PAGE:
JONESBORO, AR (KAIT) - Across the country there is a shortage of high school officials.
Some states during football season have to split games up on Thursday's and Friday's, just because there are not enough officials to go around.
There are many reasons for this epidemic, and some fingers point towards the stands.
So I ask myself, is there a problem in Arkansas? So I picked up the phone, called the head of officials at the Arkansas Activities Association in Little Rock. I called local athletic directors. All were willing to give feedback but none wanted to get in front of the camera.
Then I approached the guys blowing the whistle, the refs themselves.
I went courtside to get answers.
You hear their whistles?
Their calls impact the games we love. And we don't always like the calls.
"On dead ball lets make sure we have eyes on ten players," local official Mark Hardin shouted out as he and his colleagues went through their pre-game routine.
Our first reaction is always they're out to get us.
"I don't know one official that would intentionally cheat a team."
"Coaches check the book make sure we have no surprises tonight," Brad Davidson said as he handed out instruction. He was part of the crew working with Hardin that night.
But without high school officials. We don't have organized sports. It'd basically be recess.
We spoke to officials but I wanted more answers so I got in my car and met up with Ronnie Bellomy, a retired official.
Nowadays, Bellomy is an observer at games and is responsible for scheduling games for our local refs and umpires.
"If you haven't tried officiating you ought to just put the shirt on and just see what's that all about," added Bellomy.
Other states are struggling to get new officials each year, but surprising, the numbers are up in Arkansas. Three hundred more officials this season across the board.
But its still a problem at times here in Arkansas.
James Bickham was the third member of Davidson and Hardin's crew the night I observed. He was locked in, shouting out things to remember for the crew as they were getting ready. "Blatant fouls, blatant obvious fouls we have to get."
"There are nights where we don't have enough officials to go around," added Bellomy.
Retention is the biggest concern.
"The triple A has worked hard and diligently to try and get younger officials into the game," Davidson said.
Older officials were going to camps and getting properly trained, but that process is on the decline.
"Our officials are never going to call a perfect game. we train year in, year out. We take tests, we go to camps, we are trying to do the very best we can," Bellomy said.
"Young guy stepping onto the floor for the first, second time, they are a deer in a headlight. Don't know what is about to hit them," Davidson told us.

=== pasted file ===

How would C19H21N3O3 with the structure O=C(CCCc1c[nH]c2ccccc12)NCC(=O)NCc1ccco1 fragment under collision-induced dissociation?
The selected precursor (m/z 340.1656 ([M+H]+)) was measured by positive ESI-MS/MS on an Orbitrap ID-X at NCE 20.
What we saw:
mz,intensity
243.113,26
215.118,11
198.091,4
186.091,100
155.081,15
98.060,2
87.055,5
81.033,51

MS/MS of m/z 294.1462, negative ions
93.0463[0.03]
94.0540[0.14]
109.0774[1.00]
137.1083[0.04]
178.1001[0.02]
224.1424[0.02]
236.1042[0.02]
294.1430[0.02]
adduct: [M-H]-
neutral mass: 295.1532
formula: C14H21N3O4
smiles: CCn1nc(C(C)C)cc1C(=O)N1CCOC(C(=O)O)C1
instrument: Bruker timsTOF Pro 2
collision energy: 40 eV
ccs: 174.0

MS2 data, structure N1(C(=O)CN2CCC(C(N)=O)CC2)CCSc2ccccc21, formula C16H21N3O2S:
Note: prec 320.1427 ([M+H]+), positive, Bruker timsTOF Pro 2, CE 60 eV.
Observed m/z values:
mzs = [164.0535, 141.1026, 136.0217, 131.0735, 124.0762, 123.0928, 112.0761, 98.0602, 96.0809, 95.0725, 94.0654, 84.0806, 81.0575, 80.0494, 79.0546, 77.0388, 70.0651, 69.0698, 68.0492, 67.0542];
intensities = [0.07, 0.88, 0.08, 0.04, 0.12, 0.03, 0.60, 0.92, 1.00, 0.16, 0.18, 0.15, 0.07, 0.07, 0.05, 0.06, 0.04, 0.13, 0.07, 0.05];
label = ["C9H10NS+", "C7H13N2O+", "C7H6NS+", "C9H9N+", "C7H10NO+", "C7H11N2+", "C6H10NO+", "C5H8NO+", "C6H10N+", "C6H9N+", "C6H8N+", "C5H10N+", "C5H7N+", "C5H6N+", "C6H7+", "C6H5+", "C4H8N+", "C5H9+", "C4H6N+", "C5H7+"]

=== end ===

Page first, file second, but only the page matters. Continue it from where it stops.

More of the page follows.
Bellomy brought up another good point. "If we continue to go down this path and our sportsmanship continues to deteriorate, I feel even our veteran officials will want to come back and do the game."
To give the viewers a better idea of what officials are up against, I simulated the fan.
"Ref what are you doing?
How'd you miss that call?
Are you blind?
Do you need glasses?
How did you not see that call?
We've all heard that before right?
Sometimes we cross the line.
We've even heard this.
"I hope you choke on your whistle."
Whoa timeout. What are we doing folks?
"I've been doing it 19 straight years and in those 19 years I've thrown out two people and one was last year," Hardin said.
"He said he's only thrown out two in his career and I doubled him last Monday night, so I had four. First time I had to do that in a long time," Davidson added.
"Its beginning to get worse not one or two bad apples. We are seeing more and more violence involved in games and more and more violence in stands," Bellomy said.
"It was bad and it got personal, and the person doing it was applauding an official getting hurt," Davidson recollected.
"We have had situations where my veteran officials don't want to go to certain schools because of situations and sometimes it gets racial and don't want to get to that point," Bellomy said.
Sometimes our emotions get the best of us we lash out at the officials. What if their family member is sitting right next to you?
You probably wouldn't even know it.
Hardin then shared a story with us on how things can get personal.
"She came to a game. She was sitting in the stands, and a players mom just wore me out, an entire game. I never heard it, never paid attention to it, and then we leave the game and go to a local restaurant on our way back to Olive Branch (MS) and guess who is sitting behind us at the restaurant. The same lady that was yelling at me all night long and it was hard for my wife to sit there and stay quiet after this lady ripped me for three hours. And I used to bring my kids all the time, I don't anymore, for that very reason."
And social media is a problem too.
"Absolutely, it compounds it a hundred-fold. I mean every time, every night there's something on Facebook about a basketball game somewhere. Most of it is positive but every now and then we see the bad side of it," Davidson said.
We don't want to embarrass anyone but we saw this (Facebook) post targeted at a local official.
"You better watch your back because we are coming after you. We know where you live and know where your kids go to school."
"We have great fans, don't get me wrong, I'm not picking on the fans tonight, I'm just saying hey there are some issues we need to change in order for us to continue to build officiating crews for us to have plenty of officials to go around night in night out," Bellomy said.